WASHINGTON — With more time to rebuild its coffers and failed-bank losses easing, the Federal Deposit Insurance Corp. Tuesday abandoned an across-the-board premium hike slated to go into effect next year.
The agency had scheduled a uniform rate increase of 3 cents per $100 of domestic deposits, with most banks already paying between 12 to 16 cents. The move was part of an earlier plan to restore an insolvent Deposit Insurance Fund to its minimum of 1.15% of insured deposits.
But the FDIC's premium requirements were overhauled by the recently enacted Dodd-Frank law. While the law requires a stronger DIF, it gives the FDIC more time to replenish reserves.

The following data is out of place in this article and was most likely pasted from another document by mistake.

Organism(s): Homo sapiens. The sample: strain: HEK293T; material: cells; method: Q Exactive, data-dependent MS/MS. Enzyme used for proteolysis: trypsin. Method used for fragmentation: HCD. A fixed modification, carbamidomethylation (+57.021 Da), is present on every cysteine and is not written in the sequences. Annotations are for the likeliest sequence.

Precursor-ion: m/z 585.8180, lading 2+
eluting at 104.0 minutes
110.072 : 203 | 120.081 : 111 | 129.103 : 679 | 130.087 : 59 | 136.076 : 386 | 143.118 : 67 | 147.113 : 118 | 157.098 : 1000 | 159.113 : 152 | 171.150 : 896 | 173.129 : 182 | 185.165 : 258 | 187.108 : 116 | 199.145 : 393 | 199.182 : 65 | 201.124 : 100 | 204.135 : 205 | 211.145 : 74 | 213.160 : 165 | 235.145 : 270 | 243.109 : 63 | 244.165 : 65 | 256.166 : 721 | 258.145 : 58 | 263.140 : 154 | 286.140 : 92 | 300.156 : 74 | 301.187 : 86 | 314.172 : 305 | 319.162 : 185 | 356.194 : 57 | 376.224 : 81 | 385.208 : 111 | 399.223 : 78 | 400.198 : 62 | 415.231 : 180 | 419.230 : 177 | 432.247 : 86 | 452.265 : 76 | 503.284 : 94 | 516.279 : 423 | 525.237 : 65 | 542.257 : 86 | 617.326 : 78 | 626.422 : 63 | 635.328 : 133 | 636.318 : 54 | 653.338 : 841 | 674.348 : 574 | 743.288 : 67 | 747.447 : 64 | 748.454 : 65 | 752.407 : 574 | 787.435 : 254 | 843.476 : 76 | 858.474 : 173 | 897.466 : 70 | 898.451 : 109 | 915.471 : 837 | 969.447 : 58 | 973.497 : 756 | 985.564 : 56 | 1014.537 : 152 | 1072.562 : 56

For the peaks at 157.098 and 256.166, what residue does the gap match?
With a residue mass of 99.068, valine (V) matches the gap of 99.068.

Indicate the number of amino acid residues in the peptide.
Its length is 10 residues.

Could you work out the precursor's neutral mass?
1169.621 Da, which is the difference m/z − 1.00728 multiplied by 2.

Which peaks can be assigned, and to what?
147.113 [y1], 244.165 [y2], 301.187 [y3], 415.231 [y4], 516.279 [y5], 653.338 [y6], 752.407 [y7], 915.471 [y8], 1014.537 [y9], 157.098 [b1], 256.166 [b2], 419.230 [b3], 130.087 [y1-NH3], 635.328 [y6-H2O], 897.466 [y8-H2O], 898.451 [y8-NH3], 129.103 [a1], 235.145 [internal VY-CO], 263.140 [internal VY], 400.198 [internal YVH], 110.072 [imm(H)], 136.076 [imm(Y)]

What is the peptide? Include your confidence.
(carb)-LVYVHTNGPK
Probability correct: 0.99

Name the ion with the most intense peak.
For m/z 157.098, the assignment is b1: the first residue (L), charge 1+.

As a result, the FDIC now has to raise the ratio to 1.35%, but not for another 10 years. It previously was trying to raise the ratio to 1.15% by 2016.
FDIC officials said projections for failed-bank losses also drove the decision to waive the premium increase. The agency said it now expects to lose $52 billion through 2014, which is $8 billion lower than earlier projections.
The FDIC announced the premium decision as a result of a comprehensive plan to manage the DIF over the long term. The FDIC board voted to propose a new target reserve ratio of 2%, which under constant conditions, the agency would hit by 2027. The target is meant to ensure the FDIC has sufficient funds to get it through the next crisis.